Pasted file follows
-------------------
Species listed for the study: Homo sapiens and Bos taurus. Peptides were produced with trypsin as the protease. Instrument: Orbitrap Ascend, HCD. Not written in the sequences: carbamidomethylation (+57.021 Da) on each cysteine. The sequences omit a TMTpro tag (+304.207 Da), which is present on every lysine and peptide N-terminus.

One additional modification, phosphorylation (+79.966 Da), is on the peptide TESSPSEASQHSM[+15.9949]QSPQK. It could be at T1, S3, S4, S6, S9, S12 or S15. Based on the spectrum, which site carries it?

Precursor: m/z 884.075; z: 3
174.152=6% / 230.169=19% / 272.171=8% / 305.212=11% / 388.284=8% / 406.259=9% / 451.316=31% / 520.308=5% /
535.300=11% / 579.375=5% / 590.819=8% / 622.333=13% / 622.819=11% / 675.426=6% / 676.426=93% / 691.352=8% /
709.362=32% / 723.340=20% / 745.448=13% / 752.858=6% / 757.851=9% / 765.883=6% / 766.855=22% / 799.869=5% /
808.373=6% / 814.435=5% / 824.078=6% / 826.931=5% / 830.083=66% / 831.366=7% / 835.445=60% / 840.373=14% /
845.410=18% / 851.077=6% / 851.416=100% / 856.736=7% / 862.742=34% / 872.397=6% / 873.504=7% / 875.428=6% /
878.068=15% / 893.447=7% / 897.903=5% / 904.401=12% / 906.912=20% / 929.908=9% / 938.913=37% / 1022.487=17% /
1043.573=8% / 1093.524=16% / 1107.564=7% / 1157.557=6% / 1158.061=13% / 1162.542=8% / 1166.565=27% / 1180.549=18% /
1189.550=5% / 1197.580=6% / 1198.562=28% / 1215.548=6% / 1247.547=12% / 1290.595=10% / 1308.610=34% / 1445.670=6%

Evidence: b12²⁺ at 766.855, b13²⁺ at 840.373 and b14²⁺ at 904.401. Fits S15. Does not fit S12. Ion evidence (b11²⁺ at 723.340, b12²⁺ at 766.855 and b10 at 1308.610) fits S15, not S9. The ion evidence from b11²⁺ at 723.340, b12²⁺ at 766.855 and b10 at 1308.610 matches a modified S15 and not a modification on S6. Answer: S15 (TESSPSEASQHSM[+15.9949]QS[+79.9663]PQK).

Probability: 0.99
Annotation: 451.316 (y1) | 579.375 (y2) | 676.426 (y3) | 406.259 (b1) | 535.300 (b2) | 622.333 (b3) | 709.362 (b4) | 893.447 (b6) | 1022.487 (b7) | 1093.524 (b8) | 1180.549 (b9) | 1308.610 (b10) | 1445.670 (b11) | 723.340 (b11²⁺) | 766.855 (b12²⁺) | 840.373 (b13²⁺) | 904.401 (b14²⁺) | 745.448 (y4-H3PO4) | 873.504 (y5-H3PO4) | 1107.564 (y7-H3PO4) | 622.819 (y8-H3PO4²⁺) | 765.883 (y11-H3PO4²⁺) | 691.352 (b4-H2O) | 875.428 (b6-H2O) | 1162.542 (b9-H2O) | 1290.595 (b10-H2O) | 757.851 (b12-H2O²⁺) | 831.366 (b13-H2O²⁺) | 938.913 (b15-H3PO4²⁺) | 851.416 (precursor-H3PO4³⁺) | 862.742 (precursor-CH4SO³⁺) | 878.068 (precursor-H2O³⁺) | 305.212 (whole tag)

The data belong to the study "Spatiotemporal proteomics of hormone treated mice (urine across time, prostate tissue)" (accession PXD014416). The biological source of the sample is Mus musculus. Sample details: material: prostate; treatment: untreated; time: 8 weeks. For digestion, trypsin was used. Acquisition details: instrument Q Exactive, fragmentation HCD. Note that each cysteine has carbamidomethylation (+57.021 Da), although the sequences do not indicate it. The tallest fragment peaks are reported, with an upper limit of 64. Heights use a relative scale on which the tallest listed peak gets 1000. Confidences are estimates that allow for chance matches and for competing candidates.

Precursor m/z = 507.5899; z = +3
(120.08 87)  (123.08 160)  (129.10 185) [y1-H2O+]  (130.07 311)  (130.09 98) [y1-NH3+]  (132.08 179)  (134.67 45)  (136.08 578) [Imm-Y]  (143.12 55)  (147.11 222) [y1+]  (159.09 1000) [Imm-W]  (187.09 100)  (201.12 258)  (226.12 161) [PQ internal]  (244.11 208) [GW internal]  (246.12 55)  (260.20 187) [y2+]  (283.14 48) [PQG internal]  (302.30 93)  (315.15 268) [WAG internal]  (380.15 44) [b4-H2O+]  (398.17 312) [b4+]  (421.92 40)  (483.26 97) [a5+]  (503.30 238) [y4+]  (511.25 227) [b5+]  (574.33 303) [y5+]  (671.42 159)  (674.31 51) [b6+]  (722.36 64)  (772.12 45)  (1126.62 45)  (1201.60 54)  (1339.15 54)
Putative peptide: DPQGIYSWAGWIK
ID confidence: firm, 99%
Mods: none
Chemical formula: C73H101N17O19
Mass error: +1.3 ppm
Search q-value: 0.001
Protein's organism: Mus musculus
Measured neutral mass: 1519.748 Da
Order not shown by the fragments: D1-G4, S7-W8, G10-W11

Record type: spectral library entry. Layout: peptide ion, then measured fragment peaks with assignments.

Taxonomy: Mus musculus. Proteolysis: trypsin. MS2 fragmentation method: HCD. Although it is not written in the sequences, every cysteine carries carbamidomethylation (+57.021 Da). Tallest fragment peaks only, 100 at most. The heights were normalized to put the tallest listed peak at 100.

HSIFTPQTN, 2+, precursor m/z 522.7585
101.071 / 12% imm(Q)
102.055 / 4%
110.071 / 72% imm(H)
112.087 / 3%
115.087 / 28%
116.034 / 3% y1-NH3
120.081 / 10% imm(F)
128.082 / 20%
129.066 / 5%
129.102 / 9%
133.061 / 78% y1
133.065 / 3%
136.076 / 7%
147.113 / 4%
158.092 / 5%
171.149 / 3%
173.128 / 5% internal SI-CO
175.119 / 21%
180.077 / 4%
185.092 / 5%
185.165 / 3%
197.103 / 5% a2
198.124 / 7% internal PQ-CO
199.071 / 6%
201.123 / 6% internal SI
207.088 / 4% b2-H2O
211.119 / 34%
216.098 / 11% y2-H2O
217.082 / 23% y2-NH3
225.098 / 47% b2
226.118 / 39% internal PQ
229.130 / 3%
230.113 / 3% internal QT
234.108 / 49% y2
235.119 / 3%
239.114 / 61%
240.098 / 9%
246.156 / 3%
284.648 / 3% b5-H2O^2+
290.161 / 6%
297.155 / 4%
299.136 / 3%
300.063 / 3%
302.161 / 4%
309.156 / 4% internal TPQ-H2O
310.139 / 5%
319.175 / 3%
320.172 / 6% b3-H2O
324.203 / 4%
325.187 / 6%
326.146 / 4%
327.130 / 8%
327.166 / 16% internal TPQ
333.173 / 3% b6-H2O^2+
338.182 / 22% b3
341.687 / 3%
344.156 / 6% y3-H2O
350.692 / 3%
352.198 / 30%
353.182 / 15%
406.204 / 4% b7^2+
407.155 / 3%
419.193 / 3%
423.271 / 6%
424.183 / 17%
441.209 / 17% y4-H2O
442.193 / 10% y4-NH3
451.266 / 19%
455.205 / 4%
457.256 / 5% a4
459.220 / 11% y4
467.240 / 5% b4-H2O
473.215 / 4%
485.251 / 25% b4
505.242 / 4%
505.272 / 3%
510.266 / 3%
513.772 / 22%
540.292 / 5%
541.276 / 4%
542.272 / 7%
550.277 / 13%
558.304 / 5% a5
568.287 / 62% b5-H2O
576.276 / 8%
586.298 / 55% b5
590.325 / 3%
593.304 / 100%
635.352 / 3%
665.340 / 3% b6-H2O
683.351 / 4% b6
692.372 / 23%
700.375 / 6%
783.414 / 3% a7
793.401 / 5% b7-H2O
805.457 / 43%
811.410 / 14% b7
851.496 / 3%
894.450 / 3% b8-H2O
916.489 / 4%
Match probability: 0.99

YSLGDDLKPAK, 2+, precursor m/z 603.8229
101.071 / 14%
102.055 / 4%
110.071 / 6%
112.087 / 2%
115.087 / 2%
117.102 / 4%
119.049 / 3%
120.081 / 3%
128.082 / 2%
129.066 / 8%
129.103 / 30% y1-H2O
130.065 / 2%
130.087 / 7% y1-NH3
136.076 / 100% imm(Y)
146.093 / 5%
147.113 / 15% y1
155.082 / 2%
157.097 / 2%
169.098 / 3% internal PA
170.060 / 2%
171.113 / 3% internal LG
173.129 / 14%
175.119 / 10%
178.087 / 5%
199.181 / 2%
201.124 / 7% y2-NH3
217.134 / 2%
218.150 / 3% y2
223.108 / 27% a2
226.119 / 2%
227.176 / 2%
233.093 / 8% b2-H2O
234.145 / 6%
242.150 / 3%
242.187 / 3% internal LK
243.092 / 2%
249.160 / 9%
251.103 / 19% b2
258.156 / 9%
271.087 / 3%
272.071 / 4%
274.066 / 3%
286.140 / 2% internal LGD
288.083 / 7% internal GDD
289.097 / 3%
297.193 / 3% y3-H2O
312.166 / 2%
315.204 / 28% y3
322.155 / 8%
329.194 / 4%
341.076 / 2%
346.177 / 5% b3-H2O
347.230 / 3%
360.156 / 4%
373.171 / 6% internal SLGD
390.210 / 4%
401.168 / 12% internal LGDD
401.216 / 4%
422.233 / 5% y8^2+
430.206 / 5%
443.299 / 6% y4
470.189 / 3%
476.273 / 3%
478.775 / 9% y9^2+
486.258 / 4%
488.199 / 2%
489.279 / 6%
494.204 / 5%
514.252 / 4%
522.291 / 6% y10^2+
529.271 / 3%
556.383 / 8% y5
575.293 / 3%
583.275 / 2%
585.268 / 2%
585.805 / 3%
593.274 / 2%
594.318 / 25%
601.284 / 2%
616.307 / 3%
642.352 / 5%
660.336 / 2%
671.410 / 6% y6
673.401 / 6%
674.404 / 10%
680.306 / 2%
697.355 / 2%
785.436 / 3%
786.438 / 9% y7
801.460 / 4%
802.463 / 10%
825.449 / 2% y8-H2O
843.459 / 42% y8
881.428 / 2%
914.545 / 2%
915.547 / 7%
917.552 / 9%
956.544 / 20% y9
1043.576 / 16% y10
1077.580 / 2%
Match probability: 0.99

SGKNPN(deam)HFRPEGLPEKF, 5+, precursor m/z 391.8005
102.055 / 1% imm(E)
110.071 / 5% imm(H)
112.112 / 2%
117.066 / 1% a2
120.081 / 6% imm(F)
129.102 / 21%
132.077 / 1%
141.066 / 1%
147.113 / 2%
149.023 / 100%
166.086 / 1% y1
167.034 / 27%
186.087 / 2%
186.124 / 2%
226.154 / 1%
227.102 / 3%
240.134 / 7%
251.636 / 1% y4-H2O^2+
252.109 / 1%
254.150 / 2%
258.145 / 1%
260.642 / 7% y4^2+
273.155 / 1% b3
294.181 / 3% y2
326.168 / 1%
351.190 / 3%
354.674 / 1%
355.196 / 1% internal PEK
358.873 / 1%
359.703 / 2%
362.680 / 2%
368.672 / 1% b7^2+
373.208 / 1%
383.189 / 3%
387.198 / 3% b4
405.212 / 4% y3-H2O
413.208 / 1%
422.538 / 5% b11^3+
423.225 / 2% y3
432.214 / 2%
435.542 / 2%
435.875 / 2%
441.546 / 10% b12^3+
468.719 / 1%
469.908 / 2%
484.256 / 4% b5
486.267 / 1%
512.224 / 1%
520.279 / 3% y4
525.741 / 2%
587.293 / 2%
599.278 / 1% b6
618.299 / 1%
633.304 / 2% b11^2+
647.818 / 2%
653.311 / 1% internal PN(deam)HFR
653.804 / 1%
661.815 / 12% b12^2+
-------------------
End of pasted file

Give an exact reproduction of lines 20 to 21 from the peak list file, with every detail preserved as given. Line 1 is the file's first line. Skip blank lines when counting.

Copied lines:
Mods: none
Chemical formula: C73H101N17O19